Wednesday, May 27, 2009


Baseball in general has an uneasy relationship with the past and the stars of other generations. For example, one of the better ongoing bar debates these days centers on what the accomplishments of Major Leaguers and Negro Leaguers alike would have been if these two groups of ballplayers had played together in the same league. People often refer to players like Ruth and Cobb as "legendary" or legends of the game" despite the fact that their lifetime stats are readily accessible, box scores from every game they ever played in published and republished as the years go by. If they are legends then Gibson, Charleston, and other Negro Leaguers are "mythic" in the sense that many of their greatest accomplishments were passed down from word of mouth, many times  recorded after the fact or not recorded at all. Comparing the two groups of players according to stats is pretty useless and all we are left with is what might have been. Steroids and the contemporary era open up similar problems of comparison, a problem made all the worse by the MSM's decision to drop the ball on the issue. 

Anyway, all of this is to say that the current game is always measured against the backdrop of what the game has been in the past. Fans try to reconnect with this past, or to connect with it if they are younger, in a variety of ways. Baseball card companies have capitalized on this nostalgic impulse by releasing throwback sets (Heritage, Goudey, etc.) and including any number of old timers in their products. Occasionally these cards will sell for more than original issues of those old timers, which is pretty odd when you think about it. Some of these are nice, some are poorly done, but none really connect the game's present to its past quite like the photo in this card. Recycling a card design from the 50's or 30's does little to show how these players relate to the game's past or how they situate themselves in relation to it. Rather, recycled card designs just feed or desire for nostalgia.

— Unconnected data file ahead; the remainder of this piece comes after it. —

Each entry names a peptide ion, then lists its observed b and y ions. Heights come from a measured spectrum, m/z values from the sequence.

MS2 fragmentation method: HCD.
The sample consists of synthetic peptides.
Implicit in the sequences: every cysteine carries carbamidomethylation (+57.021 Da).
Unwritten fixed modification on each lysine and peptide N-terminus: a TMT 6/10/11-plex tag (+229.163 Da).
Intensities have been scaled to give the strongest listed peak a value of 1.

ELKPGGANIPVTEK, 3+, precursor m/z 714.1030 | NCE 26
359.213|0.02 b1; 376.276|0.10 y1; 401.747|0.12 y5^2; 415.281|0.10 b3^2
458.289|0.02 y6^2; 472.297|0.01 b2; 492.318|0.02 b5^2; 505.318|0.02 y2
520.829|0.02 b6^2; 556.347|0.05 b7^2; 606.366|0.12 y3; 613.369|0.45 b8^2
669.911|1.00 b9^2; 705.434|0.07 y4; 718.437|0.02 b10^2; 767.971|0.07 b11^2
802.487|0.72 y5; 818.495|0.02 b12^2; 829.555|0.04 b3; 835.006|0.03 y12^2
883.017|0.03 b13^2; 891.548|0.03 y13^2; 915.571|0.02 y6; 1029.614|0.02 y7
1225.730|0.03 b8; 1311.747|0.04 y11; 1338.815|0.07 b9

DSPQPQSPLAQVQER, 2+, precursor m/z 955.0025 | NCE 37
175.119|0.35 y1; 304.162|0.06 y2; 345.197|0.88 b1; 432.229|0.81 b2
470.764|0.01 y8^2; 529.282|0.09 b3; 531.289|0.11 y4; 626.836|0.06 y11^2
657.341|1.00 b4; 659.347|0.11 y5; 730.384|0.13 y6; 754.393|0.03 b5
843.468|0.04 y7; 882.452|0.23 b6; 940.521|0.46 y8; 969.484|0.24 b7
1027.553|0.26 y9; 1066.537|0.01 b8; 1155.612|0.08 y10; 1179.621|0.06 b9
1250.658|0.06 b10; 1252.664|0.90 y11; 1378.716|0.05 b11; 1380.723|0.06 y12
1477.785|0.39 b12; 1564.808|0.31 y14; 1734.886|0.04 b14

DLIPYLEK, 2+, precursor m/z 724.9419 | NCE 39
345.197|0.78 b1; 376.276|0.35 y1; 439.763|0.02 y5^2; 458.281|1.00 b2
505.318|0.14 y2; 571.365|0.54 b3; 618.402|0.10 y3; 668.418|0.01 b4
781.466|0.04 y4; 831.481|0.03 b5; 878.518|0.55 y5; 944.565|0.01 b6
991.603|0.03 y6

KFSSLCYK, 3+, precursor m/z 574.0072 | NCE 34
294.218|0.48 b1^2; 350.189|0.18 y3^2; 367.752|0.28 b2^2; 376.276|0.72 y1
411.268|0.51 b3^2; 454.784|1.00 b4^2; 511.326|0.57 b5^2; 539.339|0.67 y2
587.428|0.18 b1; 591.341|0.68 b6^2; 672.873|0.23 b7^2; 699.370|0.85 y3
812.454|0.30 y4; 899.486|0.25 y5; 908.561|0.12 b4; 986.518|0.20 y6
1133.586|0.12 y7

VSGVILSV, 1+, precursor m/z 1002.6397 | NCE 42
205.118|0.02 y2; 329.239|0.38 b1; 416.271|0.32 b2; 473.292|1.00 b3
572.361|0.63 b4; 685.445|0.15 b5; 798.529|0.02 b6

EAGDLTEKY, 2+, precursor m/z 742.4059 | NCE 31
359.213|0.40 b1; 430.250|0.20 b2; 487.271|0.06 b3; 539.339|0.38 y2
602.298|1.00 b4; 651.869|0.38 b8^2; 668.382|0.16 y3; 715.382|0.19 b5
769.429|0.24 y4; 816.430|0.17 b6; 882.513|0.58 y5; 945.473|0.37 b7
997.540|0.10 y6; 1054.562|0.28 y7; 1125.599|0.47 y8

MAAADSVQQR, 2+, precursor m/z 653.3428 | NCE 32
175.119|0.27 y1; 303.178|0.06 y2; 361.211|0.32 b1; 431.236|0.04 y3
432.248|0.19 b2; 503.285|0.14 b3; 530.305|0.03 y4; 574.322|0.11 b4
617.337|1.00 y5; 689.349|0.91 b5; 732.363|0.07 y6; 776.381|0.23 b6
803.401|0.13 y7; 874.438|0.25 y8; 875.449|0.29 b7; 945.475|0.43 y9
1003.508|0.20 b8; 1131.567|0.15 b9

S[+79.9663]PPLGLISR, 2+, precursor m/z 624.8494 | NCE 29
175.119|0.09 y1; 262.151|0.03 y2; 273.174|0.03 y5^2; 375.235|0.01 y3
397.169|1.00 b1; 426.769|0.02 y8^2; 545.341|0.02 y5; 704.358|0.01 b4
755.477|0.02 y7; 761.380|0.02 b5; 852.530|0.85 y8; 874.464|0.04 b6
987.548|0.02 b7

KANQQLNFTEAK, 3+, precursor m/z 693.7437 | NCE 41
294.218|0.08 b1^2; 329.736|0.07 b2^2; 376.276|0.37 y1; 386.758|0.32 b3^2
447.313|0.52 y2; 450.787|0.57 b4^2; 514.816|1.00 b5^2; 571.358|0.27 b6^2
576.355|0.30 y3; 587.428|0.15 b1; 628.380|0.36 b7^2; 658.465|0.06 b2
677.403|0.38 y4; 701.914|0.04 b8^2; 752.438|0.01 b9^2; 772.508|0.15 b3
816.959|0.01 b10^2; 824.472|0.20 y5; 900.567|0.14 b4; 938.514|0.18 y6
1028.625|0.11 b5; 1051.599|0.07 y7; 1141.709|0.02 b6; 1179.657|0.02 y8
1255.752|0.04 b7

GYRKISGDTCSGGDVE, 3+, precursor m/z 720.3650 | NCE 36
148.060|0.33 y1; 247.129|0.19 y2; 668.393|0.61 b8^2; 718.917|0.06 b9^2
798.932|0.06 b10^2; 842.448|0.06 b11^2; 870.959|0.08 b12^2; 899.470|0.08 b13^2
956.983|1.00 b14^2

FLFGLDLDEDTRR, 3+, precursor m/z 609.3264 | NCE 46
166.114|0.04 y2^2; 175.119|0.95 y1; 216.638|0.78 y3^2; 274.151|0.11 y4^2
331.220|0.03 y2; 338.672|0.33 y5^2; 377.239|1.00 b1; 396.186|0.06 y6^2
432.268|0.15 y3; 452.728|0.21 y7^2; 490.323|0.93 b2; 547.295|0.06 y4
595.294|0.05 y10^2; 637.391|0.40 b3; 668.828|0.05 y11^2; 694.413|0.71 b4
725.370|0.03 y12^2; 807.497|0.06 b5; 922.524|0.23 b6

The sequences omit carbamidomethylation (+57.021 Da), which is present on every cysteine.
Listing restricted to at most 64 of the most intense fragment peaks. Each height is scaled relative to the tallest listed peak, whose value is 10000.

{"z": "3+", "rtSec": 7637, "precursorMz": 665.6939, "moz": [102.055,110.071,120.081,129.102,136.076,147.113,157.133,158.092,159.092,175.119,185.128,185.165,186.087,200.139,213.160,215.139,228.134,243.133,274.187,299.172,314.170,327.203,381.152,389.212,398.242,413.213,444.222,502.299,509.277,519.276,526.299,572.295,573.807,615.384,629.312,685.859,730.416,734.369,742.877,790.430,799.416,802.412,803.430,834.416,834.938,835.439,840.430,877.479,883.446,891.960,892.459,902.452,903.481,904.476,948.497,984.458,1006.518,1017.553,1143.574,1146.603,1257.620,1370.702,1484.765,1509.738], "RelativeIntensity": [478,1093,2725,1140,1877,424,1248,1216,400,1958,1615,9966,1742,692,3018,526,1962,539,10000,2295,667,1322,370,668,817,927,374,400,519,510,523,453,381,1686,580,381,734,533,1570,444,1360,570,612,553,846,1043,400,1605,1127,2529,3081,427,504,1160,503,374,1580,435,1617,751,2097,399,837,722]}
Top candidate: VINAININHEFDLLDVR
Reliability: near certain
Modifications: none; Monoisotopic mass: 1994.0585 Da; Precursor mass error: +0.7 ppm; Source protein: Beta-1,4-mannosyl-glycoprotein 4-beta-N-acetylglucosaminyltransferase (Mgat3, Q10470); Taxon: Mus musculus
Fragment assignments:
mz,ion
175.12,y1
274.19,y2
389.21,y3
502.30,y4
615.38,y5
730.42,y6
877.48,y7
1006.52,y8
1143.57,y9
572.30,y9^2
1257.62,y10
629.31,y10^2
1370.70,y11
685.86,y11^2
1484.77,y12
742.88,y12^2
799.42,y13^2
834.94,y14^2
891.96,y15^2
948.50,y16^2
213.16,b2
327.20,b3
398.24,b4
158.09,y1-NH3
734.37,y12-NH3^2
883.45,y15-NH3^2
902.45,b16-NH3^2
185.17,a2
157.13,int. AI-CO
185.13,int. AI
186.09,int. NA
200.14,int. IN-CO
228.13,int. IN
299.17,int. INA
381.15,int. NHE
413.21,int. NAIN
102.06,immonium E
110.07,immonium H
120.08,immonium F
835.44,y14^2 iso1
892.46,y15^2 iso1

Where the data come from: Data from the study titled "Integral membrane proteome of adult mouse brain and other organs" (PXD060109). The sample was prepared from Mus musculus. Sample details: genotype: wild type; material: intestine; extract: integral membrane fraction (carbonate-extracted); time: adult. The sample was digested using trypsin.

Here we have Crawford with his left foot on the outfield wall at a Yankee Stadium (the old one or a spring training facility?) going up after a long fly ball (a home run? a ball he pulls back?) in the shadow of monument park. The Rays are still the Devil Rays: a forlorn group of nobodies created to give the larger market teams in the AL East someone to kick around repeatedly thanks to the unbalanced schedule. The Yankees, the photo reminds us, are the Yankees. If you are a fan the larger numbers beyond the outfield wall say it all: 1 Billy Martin, 44 Reggie Jackson, 23 Don Mattingly. And there, clearing a space for himself, is number 13, Carl Crawford. We need the name on the jersey to know who he is (he began his career as number 8), but one day we might not. His face is turned away from us, completely focused on the ball, which looks to be out of reach. But he is going after it anyway, over the fence if he has to. The attempt must be made. As laughable as it was in 2005, the Rays DID chase down the Yankees and win the pennant. Crawford is chasing down myths and legends.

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